Vital Signs looks at community’s health

Vital Signs held a town hall meeting on May 14 at CanPar in Grand Forks.

Grand Forks Mayor Brian Taylor (centre) and several other local residents fill out questionnaires about 11 key areas regarding life in the Boundary at the Vital Signs town hall meeting on May 14.

Grand Forks Mayor Brian Taylor (centre) and several other local residents fill out questionnaires about 11 key areas regarding life in the Boundary at the Vital Signs town hall meeting on May 14.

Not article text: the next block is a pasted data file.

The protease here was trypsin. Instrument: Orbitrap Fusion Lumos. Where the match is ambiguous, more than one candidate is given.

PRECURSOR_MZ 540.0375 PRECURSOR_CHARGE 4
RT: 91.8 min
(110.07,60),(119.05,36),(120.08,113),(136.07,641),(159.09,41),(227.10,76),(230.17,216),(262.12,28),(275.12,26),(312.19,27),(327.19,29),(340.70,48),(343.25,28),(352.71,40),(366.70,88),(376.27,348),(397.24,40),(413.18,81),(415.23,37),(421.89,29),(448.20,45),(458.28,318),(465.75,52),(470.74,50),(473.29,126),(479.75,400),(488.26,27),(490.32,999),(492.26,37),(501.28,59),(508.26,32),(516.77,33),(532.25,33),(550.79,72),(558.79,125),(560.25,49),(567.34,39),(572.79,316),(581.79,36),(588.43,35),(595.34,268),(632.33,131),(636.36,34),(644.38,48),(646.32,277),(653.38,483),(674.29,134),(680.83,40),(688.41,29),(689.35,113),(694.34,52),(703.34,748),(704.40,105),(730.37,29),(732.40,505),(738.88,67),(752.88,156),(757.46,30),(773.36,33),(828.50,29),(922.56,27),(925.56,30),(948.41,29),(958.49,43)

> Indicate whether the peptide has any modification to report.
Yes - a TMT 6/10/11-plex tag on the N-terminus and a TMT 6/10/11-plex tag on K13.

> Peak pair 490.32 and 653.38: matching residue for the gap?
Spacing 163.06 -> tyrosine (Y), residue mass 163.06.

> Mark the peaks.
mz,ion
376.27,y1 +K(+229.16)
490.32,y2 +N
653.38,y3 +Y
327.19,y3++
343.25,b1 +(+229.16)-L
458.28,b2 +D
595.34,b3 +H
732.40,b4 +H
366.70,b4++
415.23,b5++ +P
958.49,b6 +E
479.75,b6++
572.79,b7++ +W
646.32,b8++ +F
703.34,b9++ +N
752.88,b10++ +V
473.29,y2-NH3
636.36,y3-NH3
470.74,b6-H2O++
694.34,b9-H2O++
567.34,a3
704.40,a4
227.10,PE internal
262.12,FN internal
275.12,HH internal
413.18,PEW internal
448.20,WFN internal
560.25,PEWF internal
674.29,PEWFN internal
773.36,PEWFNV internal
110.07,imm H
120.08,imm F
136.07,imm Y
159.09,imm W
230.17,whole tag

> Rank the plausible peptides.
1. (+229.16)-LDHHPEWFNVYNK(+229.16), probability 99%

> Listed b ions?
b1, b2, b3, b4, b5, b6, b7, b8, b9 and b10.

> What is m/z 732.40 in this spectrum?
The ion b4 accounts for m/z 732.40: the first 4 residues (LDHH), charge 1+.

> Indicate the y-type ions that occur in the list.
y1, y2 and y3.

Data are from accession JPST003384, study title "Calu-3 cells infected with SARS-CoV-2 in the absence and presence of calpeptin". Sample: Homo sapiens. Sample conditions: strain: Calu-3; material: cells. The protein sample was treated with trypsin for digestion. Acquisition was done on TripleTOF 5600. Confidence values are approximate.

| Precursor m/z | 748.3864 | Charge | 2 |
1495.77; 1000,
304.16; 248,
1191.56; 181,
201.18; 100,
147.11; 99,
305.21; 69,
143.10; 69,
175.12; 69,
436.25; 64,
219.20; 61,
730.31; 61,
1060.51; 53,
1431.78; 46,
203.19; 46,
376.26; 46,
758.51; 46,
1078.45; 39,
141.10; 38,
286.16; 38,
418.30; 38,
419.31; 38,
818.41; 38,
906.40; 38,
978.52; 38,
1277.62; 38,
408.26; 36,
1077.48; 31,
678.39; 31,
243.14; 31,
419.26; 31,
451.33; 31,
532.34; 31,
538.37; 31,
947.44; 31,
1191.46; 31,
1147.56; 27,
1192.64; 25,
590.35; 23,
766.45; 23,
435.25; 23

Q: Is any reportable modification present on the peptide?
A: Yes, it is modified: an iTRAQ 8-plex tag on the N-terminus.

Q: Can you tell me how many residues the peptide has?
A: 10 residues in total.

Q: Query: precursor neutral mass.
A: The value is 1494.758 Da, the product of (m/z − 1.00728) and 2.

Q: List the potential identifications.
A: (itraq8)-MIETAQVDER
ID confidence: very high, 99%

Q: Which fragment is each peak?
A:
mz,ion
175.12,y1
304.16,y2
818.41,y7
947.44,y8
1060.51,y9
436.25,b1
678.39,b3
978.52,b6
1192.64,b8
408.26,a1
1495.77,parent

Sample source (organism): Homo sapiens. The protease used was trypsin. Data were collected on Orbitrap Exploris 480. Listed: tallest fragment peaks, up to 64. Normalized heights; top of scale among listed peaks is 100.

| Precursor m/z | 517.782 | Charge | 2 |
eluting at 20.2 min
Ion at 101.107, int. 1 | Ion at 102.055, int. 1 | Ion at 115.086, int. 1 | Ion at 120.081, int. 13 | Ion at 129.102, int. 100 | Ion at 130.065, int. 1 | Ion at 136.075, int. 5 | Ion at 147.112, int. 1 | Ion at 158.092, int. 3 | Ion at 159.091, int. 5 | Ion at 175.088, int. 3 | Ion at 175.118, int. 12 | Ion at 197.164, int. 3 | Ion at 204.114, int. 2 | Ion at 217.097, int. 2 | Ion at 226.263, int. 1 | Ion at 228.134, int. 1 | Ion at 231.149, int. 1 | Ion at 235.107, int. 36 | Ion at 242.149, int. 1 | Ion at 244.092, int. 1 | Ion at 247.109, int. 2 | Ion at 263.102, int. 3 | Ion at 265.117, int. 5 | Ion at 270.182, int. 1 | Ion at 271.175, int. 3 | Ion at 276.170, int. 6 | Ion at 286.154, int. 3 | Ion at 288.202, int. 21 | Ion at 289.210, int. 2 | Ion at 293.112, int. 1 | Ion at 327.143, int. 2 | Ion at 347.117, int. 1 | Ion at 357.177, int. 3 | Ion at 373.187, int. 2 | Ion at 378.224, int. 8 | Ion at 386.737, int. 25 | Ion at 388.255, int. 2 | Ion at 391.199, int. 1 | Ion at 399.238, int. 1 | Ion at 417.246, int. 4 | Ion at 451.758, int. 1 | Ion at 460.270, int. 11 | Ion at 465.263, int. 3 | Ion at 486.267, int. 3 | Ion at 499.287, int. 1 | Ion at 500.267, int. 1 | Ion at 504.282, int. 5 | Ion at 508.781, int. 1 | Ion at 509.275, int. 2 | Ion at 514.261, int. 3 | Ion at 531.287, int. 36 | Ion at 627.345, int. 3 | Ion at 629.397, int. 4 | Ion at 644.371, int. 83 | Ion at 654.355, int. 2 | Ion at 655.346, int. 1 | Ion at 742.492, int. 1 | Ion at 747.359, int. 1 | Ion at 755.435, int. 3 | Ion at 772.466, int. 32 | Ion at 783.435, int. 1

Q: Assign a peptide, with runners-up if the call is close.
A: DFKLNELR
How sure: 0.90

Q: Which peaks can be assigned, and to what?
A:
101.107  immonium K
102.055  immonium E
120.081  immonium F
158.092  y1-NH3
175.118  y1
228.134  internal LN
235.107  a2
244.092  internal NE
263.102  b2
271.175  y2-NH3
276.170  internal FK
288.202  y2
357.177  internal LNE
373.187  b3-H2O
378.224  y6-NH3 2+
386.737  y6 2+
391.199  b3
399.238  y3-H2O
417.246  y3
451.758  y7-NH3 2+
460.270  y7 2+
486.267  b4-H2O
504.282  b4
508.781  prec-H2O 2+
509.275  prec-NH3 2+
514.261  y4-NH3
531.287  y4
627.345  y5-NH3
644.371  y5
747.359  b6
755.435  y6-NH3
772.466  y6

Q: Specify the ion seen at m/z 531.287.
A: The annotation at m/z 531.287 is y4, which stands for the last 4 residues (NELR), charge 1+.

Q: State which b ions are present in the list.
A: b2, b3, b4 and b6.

Although the turnout wasn’t huge at the Grand Forks Vital Signs town hall meeting on May 14 at the former Canpar building, there was some great feedback and interaction among those who were in attendance.Vital Signs, which is sponsored by the Phoenix Foundation along with other organizations, is an initiative under Foundations Canada.“It’s basically a tap on the health of the community in 11 different areas such as housing, learning and the gap between the rich and the poor,” said Doug Lacey, co-chair of the Vital Signs steering committee. “We’re able to use the data (that we compile with) town hall meetings and forums to get people’s voices. We’ll also be going into the high schools and getting the voice of youth.”In 2009, Vital Signs released their first report in the Boundary. The town hall meeting is another step towards the group releasing their second report later this year. “I thought there was good conversation,” said Lacey.  “We’ve got our project manager (Carly Olsen) who is tabulating the gut check result in the 11 areas. After that, people shared and came up with ideas which we collected; thoughts and ideas on how individuals and organizations could improve in the 11 areas.”Lacey said the committee will use the data to see how the community is doing in those 11 areas.“Since we (last did the report) in 2009, this will be a check to see how we’ve done in five years,” he said.The steering committee will receive most of the data in July.“We will take a look at the data, the indicators, and start to do some discussion around the trends between 2009 and 2014,” said Lacey. “What we’re doing is putting some of that data and statistics and the voice of the community and youth out in this little publication and let people and organizations however they choose.”Lacey said the Phoenix Foundation uses the Vital Signs data to help the grants committee decide on which grant applications to select.“The City of Grand Forks may look at it to see areas or initiatives they may want to take on to improve the community,” he said.